Hi dear friends and followers. Today I wish to introduce you to another one of poems, a poem about the realities without end, a short journey into my concept of the infinities. Hope you enjoy it.

Realities Without End

Through endless void, not of darkness but of spiraling colors,

a place where there is no concept of time;

and the mind, or consciousness is part of but not,

of the whirling void all about, with consciousness at it's center;

A place where true reality is never changing,

but in layers like ripples created, when one drops a stone

on the surface of a lake with no shores, no land,

a continuous flow, undulating into infinity itself.

The consciousness has not lived, nor does it die.

No coming or going;

a grain of sand in a sea of sand.

Nothing is gained nor is there loss,

only being.

It isn’t black or white,

malevolent or benevolent;

nor is it in past, present, or future;

it is the one pulse, one beat in infinity.

It is not masculine or feminine,

black or white, not clear or opaque, not sharp or dull;

not dense or light, intelligible or unintelligible.

It is where boundaries cease and dualities merge;

Laws of physics inverted as they are as irrelevant here

as time has no substantial cause and effect,

only irrelevant as infinite space, in no time itself.

Time and distance do not apply, for like space, it has no form.

Nothing stands in your way, because you are the way.

You are part of each part that make the whole.

All about you converges to one then expands again.

Great flames lick at you, but do not consume you.

Massive objects grow and diminish but do not impede.

Its concept lost in the void of consciousness,

that can only know it is, and not when or where;

without the concept of time and distance, all is here,

and all is there at the same time

in the shades of light and dark.

Great walls of dust you enter;

a form begins to shape around you

as you fall into the darkness below.

Below? What is below?

Below is under.

Memories return

as you feel the building pressure around you,

and as you glow cherry red, the shell around you shatters

in a loud explosion and falls to the ground below,

in a million smoldering shards scattered over a field.

What is around you is different from whence you came.

There was distance, space and proportions

within a given area, which is a byproduct of time.

There was movement, constant movement,

but in a restricted manner, unlike where all was all,

and now is what is, what it is, a space within space,

where dust became light, and light is the absence of dark.

A place where there was a pattern governed by laws;

the law of light was love and the dark was the opposite.

Within the spark of love is the essence of love.

The dust falls, and through the light life is born.

Life is the essence of love.

This process is repeated on myriads of other worlds,

layers upon layers of worlds,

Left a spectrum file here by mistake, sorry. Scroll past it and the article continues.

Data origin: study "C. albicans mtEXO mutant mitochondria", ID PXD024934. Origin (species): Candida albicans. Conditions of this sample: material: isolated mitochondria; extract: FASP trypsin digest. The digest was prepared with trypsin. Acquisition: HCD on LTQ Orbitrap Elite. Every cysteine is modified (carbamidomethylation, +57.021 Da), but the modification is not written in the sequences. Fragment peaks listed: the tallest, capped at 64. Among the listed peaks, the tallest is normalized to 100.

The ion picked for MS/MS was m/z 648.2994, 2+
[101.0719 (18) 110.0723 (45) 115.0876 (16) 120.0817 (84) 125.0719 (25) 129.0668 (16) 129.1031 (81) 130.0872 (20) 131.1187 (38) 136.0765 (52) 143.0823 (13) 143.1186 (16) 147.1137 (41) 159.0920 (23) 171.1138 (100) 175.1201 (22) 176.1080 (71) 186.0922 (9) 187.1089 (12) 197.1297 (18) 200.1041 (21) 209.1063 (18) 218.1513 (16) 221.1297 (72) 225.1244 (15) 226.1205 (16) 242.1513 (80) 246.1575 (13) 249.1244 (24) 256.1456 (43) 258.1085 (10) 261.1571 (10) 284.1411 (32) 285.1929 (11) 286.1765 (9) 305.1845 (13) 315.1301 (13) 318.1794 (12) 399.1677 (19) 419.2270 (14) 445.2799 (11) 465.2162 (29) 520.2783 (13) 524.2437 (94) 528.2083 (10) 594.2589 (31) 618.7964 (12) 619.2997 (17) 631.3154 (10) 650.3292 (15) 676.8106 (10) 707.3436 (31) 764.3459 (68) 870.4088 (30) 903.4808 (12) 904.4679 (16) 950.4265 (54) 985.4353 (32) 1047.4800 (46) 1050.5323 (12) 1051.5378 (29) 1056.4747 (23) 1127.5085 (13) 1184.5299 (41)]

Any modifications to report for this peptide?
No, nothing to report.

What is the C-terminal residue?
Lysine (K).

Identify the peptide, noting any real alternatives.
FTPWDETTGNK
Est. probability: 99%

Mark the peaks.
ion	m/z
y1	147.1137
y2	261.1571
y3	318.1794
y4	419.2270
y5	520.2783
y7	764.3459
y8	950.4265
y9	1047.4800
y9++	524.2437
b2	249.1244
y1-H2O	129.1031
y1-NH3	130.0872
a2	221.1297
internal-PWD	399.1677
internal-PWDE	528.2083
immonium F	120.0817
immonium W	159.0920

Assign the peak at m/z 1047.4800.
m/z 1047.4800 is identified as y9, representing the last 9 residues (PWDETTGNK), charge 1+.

like multiple ripples on a pond when on a rainy day;

ripples within ripples.

Brilliant sparks afloat in a void of darkness;

a planet breaths and new life is born.

Be still and quiet the mind, and you may truly see

you don't own it, you only occupy part of it.

Love is no slave to anyone in particular;

It is born of universe and is therefore universal.

Composed by Cynthia ©

Thank you again for dropping in to read my mid week poetry. I hope you have enjoyed. I would appreciate knowing what your thoughts are on this topic. Thank you and have a wonderful week.

ڰۣIn Loving Light from the Fairy Ladyڰۣ


Hi dear friends and followers, welcome to the legends of the Native Americans

To the best of my knowledge, the Native Peoples who lived in the place now called Pennsylvania were the Lenape (Delaware), Susquehannock, Shawnee, Seneca, Erie, Mingo, and Monongahela. Their areas of influence are shown on th emap I have included with today's legend.

It is a sorry thing that no legends or folklore exists for any of these groups other than the Shawnee and the Seneca. Considering that we have already heard legends from the Lenape and that we will hear from the Shawnee later on, I present you with a legend of how storytelling came to the Seneca People.


In a Seneca village lived a boy whose father and mother died when he was only a few weeks old. The little boy was cared for by a woman, who had known his parents, She gave him the name of Poyeshaon (Orphan).

The boy grew to be a healthy, active little fellow. When he was old enough, his foster mother gave him a bow and arrows, and said "It is time for you to learn to hunt.Tomorrow morning go to the woods and kill all the birds you can find."

Taking cobs of dry corn the woman shelled off the kernels and parched them in hot ashes; and the next morning she gave the boy some of the corn for his breakfast and rolled up some in a piece of buckskin and told him to take it with him, for he would be gone all day and would get hungry.